There’s nothing more frustrating than a promising solid story idea that fails to play out well. Execution matters, and if the execution is not up to par, then even the best concepts can end ultimately end up mediocre and unsatisfying to watch. Such is the case with Blue Gender, one of the more well-remembered bedrocks of the early Adult Swim Action days that, while having some likeable aspects to it in terms of its presentation and characters, is unfortunately marred by a confusing scattershot narrative that attempts to reach further than it’s actually capable of doing.
The story involves our main character Yuji Kaido: a teenager working at a gas station who finds himself getting diagnosed with an incurable disease. He volunteers to be put into cryogenic sleep until doctors can come up with a cure for him and several others, but he eventually wakes up around the year 2031 to a horrific nightmare: a dilapidated planet Earth overrun by giant predatory insects known as the Blue. Just as he’s about to get killed by one, he’s saved by a group of soldiers from a space station referred to as Second Earth. The soldiers, who include the other series lead Marlene Angel, were sent to Earth to rescue “sleepers” with the same illness as Yuji, stemming from what’s called B-cells, believing that these sleepers can be used by the Second Earth military to fight back against the Blue. As the series goes on, the Second Earth soldiers, Yuji and Marlene included, face off against many different forms of the Blue in an effort to survive and hopefully find a way to defeat the menace once and for all.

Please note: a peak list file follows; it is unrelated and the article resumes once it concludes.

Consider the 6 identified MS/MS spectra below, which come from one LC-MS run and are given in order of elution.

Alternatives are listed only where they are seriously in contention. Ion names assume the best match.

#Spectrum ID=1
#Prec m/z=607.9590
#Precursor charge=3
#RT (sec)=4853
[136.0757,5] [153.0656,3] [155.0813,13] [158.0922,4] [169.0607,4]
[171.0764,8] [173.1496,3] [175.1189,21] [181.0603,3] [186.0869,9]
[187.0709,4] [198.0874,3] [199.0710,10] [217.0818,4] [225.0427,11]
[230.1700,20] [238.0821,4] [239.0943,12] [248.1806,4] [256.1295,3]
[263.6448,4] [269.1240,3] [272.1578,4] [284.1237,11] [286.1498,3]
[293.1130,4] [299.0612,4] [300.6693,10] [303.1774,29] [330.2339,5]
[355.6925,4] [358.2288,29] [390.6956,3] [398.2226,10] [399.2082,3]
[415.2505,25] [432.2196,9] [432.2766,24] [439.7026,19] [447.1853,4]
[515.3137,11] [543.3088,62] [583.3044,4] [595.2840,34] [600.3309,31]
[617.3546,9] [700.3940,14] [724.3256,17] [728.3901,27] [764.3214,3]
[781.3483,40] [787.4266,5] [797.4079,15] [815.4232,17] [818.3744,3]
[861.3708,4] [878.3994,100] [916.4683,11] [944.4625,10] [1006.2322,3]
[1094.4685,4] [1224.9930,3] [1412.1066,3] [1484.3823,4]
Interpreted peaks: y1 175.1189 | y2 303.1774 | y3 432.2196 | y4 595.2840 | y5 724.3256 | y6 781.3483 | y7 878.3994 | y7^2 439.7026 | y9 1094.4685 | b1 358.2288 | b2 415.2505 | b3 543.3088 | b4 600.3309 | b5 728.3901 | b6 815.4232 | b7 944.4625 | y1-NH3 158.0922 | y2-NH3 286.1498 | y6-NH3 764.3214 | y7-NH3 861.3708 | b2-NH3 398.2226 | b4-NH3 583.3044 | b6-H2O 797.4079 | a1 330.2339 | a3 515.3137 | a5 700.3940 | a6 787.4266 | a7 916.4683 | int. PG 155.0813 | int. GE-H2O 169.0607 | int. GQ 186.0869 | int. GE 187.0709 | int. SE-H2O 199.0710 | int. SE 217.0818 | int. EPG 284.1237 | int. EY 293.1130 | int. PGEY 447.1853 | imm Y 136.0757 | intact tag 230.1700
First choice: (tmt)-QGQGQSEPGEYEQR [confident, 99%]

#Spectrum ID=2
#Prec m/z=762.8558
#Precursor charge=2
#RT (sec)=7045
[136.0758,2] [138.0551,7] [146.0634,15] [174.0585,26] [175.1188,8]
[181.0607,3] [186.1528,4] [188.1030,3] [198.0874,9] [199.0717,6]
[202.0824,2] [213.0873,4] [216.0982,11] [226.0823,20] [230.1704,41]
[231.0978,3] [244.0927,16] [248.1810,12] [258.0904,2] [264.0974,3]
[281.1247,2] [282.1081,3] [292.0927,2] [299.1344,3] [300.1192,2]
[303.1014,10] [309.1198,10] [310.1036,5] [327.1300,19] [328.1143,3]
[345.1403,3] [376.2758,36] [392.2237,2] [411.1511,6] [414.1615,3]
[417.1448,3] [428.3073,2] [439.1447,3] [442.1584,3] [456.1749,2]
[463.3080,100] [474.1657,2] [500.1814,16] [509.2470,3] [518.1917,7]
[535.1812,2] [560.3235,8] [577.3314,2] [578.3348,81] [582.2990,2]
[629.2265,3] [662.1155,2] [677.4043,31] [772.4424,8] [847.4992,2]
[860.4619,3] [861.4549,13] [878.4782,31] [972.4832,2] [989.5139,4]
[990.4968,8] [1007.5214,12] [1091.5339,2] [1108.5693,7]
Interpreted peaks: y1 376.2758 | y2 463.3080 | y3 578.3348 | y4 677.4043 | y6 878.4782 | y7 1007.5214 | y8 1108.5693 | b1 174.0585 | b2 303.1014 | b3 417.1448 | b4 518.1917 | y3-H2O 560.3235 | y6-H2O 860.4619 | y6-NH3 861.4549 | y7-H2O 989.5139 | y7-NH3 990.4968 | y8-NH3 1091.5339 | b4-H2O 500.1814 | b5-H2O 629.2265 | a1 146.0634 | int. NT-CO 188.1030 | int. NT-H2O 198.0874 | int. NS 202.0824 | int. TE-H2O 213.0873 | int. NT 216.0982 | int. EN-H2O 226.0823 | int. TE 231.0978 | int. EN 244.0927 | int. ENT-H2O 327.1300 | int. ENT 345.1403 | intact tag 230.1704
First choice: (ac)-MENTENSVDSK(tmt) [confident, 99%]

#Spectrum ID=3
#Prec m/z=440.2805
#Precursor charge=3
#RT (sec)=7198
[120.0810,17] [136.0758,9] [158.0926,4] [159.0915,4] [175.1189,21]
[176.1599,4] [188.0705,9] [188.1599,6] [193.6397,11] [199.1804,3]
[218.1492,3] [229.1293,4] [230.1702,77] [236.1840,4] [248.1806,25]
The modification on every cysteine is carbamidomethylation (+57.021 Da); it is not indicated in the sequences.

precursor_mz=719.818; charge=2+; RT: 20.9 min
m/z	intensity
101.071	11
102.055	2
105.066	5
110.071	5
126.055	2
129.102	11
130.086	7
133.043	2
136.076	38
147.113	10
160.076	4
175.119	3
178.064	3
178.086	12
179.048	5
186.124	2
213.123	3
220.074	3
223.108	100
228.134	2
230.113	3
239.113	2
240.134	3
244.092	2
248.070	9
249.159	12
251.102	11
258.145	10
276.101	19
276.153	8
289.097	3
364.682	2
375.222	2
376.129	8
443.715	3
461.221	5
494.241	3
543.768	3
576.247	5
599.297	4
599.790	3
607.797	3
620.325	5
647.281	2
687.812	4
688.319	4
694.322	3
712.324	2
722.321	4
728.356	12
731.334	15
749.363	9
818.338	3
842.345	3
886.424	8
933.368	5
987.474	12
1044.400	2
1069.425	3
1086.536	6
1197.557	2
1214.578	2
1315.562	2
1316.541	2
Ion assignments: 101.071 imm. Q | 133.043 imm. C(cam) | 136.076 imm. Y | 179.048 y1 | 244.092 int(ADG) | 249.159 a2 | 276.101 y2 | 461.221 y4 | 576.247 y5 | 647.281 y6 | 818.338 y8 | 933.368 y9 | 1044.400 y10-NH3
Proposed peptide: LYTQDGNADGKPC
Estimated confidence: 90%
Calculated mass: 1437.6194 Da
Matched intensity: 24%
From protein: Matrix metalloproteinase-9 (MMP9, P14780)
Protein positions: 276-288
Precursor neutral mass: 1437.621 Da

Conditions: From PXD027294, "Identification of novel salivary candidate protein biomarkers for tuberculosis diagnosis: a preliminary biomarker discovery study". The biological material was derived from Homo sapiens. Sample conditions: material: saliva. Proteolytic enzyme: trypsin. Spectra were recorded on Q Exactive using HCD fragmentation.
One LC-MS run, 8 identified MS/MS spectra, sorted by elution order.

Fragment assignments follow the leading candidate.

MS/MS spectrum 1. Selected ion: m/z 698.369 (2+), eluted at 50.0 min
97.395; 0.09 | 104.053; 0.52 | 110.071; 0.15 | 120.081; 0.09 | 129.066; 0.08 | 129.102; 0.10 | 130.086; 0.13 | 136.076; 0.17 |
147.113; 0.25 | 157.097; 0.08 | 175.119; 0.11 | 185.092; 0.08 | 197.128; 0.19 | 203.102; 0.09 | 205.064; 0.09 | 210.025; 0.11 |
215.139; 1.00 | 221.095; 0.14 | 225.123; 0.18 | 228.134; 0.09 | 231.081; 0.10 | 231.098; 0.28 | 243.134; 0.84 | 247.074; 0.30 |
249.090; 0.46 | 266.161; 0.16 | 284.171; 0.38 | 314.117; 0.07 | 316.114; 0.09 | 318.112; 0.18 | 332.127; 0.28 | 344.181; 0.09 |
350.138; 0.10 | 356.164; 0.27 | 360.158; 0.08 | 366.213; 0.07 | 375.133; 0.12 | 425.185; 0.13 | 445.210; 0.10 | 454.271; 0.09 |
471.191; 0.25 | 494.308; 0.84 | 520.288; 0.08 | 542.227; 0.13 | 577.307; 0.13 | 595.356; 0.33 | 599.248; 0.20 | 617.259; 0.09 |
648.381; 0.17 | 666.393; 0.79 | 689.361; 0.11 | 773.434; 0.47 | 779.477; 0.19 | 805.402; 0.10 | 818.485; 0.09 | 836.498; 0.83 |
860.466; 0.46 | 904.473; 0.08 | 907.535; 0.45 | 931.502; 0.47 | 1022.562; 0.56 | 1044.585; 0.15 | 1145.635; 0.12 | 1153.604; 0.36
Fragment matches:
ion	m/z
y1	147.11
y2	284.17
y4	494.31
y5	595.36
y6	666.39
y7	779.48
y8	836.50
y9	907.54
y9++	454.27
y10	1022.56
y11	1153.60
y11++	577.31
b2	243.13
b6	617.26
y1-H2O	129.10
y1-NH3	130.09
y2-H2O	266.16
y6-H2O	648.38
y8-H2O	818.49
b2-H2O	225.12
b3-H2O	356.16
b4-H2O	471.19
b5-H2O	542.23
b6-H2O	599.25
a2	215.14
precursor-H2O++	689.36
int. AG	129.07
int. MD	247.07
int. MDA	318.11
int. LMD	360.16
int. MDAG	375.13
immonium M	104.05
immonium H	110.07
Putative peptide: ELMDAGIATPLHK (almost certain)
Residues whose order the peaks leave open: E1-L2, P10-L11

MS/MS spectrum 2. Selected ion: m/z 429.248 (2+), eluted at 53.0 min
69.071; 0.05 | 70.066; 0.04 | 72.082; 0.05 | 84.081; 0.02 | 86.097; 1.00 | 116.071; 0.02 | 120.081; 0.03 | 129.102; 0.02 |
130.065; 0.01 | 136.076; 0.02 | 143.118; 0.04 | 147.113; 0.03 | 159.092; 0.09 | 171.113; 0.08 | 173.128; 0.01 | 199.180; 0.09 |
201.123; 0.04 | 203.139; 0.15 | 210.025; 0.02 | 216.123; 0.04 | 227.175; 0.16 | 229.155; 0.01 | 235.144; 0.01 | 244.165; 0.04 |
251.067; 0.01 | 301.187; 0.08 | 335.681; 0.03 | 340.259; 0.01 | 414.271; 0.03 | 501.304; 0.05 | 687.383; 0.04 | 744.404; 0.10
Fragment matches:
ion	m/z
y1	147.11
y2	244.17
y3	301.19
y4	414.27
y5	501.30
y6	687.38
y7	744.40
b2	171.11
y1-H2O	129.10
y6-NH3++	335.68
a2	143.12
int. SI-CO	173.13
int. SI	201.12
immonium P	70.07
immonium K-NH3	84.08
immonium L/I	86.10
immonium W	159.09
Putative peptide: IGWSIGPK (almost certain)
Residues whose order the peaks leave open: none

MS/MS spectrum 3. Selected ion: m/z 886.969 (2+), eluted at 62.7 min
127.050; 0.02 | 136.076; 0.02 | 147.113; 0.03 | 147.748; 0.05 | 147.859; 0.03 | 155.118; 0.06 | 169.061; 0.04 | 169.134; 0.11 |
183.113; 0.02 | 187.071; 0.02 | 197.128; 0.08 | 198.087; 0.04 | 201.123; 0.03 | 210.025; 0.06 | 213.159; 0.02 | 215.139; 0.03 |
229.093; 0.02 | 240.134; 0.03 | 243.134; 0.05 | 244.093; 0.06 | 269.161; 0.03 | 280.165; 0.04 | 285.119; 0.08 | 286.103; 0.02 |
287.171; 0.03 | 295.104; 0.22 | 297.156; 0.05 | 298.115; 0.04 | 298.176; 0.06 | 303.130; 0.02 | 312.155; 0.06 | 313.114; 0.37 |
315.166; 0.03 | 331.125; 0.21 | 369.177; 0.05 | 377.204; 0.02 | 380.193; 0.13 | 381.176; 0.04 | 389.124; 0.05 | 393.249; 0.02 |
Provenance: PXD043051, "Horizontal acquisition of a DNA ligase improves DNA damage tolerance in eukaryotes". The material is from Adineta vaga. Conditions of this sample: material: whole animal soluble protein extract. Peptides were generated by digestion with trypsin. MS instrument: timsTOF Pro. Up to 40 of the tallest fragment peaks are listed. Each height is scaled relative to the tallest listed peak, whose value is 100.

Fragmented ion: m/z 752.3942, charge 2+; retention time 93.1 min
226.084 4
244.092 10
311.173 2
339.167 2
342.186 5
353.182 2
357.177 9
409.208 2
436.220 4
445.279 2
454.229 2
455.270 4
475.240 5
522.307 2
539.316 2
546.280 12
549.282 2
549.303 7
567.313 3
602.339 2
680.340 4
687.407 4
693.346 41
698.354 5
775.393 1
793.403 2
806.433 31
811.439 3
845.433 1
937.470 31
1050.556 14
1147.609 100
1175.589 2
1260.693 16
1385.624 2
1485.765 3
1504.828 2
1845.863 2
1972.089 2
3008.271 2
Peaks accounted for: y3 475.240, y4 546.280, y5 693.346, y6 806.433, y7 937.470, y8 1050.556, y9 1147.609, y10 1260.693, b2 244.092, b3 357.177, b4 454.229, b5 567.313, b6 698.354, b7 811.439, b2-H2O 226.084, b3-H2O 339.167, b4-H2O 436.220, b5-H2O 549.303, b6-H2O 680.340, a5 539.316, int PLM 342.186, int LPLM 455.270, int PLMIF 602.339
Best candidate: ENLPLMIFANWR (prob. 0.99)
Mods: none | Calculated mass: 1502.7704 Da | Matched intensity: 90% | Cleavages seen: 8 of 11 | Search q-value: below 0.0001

I should probably get the positives out of the way before moving on to what I don’t like. There are some strengths to Blue Gender that keep it from being completely irredeemable, with the first being its key character dynamic: the constant interplay between Yuji and Marlene. The two are polar opposites of each other, as to be expected. Yuji is fearful of how the world has turned into a giant wreck in his absence, and he’s driven by this fear as well as his optimistic desire to save what’s left of humanity. Meanwhile with Marlene, she’s cold as ice due to her growing up in a world where the Blue have always been a constant presence and having her parents die at their hands (claws…. mandibles?). The military training she’s received on Second Earth has rendered her a hardened pragmatist who only cares about completing the mission and nothing more. This dichotomy of optimism and nihilism, while not the most original, is well-executed and enjoyable to watch all the way to the end. It makes for some solid engaging interactions and dialogue between the two, and eventually we see their personalities rub off on each other once we get to Second Earth. The voice acting, while not perfect, gets the job done and adequately conveying the needed emotions in a given scene. Eric Vale does the voice of Yuji and considering that this was his second ever voiceover role (first being Trunks in the original DBZ), he does a pretty good job at conveying his constant fear and worry as well as his eventual heel-turn into ruthlessness. Marlene’s voiced by Laura Bailey, who was also relatively new to voice acting around the time the series was dubbed (this was her third role following DBZ and the original Dragonball). It’s tempting to say her acting is somewhat flat and one-note, but considering the default state of Marlene as an ice queen with no emotions, that flatness works in her favor and sells you on the character.